Using available data from published studies, researchers found that the advantage for men treated for early low-risk prostate cancer with radical prostatectomy have only a two or three month advantage compared to those who are actively monitored.
Using available data from published studies, researchers developed a model which predicts men who are actively treated for their low-risk prostate cancer do not have a substantial extension of life compared to men followed with surveillance.
The patient-side cart of the da Vinci laparoscopic robotic surgical system, used in robot-assisted radical prostatectomies; source: Nimur, Wikimedia Commons
The model was developed by Ruth Etzioni, PhD, a biostatistician at the division of public health sciences at Fred Hutchinson Cancer Research Center in Seattle, and colleagues and shows that the advantage for men with early low-risk prostate cancer who are treated with a radical prostatectomy have, at best, a 2- or 3-month advantage compared to those who are actively monitored. The results are published in Clinical Cancer Research, a journal of the American Association for Cancer Research.
“Based on the model, we project that men with low-risk prostate cancer who opt for active surveillance can expect a very low risk of death from prostate cancer, and one that is only slightly higher than the risk under immediate treatment,” said Etzioni. “But for this increase in risk they get a much longer time without treatment, and many of them will not ever undergo treatment.”
Support for active surveillance recently came from the long-term, large PIVOT study, recently published in the New England Journal of Medicine. The 12-year results showed that older men with low-risk and low-volume disease, should be considered for active surveillance rather than radical prostatectomy to avoid unnecessary side effects. The survival of men who underwent surgery was not significantly longer compared to those men who were not treated for their cancer.
“These results are not unexpected-from what we know about low-risk prostate cancer, it is not surprising that active surveillance would be expected to yield similar survival to immediate active treatment,” said Tomasz M. Beer, MD, chair of prostate cancer research at the Oregon Health and Science University Knight Cancer Institute and author of the recent book, Cancer Clinical Trials: A Commonsense Guide to Experimental Cancer Therapies and Clinical Trials. “It is important to note that this is a modeling analysis and not a randomized prospective trial, so the results are encouraging for active surveillance, but would not be viewed as level 1 gold-standard medical evidence,” he added.
In the current study, the simulation model used data from an active surveillance cohort of 769 patients at Johns Hopkins, over 3,470 patients in the CapSURE database of patients who had a radical prostatectomy, and a 963 patient cohort also from Johns Hopkins, whose disease recurred after a radical prostatectomy. The analysis output is for a hypothetical cohort of men with low-risk prostate cancer who are between the ages of 40 and 90 with a Gleason score of 6 and prostate-specific antigen (PSA) level of 10 ng/mL.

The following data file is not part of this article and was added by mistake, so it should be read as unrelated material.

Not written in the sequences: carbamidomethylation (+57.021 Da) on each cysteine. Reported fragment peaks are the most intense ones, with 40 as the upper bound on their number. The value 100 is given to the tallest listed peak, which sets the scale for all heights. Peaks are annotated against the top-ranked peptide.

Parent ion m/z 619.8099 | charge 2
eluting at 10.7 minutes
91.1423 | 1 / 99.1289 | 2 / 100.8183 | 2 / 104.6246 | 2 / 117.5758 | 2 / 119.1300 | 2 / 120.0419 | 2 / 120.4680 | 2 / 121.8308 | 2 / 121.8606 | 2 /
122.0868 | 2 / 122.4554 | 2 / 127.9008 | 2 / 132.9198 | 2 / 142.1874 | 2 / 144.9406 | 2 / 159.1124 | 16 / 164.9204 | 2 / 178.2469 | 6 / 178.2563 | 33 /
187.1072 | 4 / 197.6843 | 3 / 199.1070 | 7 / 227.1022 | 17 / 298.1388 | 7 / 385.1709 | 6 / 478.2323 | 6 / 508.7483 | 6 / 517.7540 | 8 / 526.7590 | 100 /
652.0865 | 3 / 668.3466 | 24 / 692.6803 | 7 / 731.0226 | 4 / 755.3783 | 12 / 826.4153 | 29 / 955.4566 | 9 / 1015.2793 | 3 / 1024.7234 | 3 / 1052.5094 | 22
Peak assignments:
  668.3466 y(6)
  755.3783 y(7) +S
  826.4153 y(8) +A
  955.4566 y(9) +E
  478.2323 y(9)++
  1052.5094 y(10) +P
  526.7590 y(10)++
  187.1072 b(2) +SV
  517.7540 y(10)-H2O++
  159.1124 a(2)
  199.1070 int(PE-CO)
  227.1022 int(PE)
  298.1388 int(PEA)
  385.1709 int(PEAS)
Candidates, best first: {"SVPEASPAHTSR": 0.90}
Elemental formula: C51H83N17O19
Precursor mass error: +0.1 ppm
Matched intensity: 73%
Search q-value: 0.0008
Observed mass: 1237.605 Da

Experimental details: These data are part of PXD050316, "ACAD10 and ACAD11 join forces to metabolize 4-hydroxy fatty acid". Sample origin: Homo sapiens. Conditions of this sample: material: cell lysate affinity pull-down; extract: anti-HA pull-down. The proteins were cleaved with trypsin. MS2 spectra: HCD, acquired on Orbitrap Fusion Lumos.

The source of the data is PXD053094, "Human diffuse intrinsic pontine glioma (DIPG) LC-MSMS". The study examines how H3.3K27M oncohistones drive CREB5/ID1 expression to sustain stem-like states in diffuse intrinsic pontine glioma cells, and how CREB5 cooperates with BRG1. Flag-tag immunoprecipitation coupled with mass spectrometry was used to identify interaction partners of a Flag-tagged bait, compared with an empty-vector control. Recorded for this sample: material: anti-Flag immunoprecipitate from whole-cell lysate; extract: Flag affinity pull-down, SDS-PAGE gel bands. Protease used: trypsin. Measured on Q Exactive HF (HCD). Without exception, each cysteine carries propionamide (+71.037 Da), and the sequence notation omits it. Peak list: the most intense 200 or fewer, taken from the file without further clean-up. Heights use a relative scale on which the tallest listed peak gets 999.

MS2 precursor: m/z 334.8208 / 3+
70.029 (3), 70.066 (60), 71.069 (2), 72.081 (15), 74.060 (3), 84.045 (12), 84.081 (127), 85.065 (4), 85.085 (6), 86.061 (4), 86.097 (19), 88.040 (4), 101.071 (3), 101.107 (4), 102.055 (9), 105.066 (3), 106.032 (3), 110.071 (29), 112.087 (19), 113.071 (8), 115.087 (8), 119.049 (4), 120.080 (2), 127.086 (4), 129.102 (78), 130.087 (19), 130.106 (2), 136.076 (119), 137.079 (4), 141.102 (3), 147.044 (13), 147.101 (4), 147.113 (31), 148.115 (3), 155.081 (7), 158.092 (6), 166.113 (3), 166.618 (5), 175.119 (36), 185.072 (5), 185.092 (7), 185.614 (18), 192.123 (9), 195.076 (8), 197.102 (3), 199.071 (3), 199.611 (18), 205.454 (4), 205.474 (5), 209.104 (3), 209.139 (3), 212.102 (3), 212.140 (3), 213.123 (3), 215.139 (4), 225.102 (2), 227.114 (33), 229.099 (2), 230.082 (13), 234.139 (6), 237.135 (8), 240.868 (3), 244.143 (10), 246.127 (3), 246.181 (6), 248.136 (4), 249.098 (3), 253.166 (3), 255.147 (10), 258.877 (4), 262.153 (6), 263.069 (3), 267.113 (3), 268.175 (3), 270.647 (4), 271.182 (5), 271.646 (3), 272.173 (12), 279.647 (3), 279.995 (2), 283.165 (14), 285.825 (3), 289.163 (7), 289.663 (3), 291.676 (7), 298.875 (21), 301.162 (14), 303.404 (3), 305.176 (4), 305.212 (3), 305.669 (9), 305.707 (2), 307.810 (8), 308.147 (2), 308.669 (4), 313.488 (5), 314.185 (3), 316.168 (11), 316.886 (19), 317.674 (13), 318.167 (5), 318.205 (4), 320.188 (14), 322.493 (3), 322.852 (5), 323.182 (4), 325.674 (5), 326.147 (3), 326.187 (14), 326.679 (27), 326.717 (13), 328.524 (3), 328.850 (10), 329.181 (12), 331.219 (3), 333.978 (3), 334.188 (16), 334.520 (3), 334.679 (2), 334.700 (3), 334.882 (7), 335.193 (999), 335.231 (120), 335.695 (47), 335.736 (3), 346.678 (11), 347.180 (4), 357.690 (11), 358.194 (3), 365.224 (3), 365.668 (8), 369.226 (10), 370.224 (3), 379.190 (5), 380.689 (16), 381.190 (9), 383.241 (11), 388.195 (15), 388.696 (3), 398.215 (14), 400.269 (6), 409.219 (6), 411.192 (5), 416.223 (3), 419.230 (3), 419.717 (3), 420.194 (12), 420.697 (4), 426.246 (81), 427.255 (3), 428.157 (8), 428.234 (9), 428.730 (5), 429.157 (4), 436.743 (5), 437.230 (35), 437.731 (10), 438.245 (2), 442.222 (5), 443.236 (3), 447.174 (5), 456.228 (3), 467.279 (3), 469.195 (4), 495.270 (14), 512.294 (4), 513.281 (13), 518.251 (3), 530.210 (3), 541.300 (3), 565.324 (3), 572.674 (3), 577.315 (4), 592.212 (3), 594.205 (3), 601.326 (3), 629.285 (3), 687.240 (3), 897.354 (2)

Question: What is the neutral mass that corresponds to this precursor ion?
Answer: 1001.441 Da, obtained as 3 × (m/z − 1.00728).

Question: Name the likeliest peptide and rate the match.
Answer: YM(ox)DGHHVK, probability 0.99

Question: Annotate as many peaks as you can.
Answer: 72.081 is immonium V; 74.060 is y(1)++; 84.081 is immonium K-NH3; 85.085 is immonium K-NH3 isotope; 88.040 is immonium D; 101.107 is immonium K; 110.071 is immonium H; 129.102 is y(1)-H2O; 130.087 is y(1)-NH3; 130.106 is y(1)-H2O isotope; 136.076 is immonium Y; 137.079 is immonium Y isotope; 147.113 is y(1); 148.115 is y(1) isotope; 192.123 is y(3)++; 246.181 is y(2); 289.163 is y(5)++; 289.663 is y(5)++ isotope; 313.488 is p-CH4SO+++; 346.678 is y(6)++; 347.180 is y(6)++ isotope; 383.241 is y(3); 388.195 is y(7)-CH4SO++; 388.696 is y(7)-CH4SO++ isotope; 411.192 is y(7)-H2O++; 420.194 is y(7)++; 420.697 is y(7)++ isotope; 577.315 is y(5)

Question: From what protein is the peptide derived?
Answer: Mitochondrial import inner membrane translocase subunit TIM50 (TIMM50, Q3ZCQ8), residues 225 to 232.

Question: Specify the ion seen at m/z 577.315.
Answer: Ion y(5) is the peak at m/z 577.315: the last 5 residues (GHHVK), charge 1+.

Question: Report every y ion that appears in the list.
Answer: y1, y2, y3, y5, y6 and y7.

Based on these input data, the model predicts 1.6% of men who have a radical prostatectomy will die from prostate cancer in 20 years, compared with 2.8% of men who are monitored but not treated. The average life extension for men who have the surgery was 1.8 months.
Another way to understand the results is as a matter of life or death and not as an average benefit, according to Beer. “There is probably a benefit to 1 or 2 patients out of 100, and these men derive a lot of benefit, and there is probably no benefit for anyone else,” said Beer.
Supporting the better quality of life for those who do not have surgery for their low-risk prostate cancer upon diagnosis, the model projects that men on active surveillance will have an additional 6.4 years without treatment compared to those who are treated upon diagnosis.
These results are similar to those found in the PIVOT trial-a modest absolute difference in 12-year prostate cancer mortality. The 2011 National Institutes of Health Consensus Conference on Active Surveillance found active surveillance to be a valid option for those prostate cancer patients that have low-risk cancer. The issue is there is still relatively few data because of the number of years it takes to measure the effect of treatment vs no treatment on death.
Etzioni and the other authors are of the opinion that prospective and randomized trials are not feasible to answer the concerns of the true difference in quality of life and overall survival with active surveillance compared to surgery. However, Beer believes that randomized studies that compare active surveillance to immediate treatment would “yield gold standard evidence.”
How many prostate cancer patients currently opt for active surveillance over treatment? Beer believes that active surveillance is without question already a part of the approach for newly diagnosed prostate cancer patients. Statistical data is not yet available, but a recent study does suggest a multidisciplinary care team results in higher recommendations of active surveillance.
“My sense is that there is a growing consensus among clinicians that we need to be more conservative in treating the many PSA-detected prostate cancers that have low to very low risk of prostate cancer death,” said Etzioni. “I am not sure if this result will be enough to convince clinicians who are not already convinced,” she added.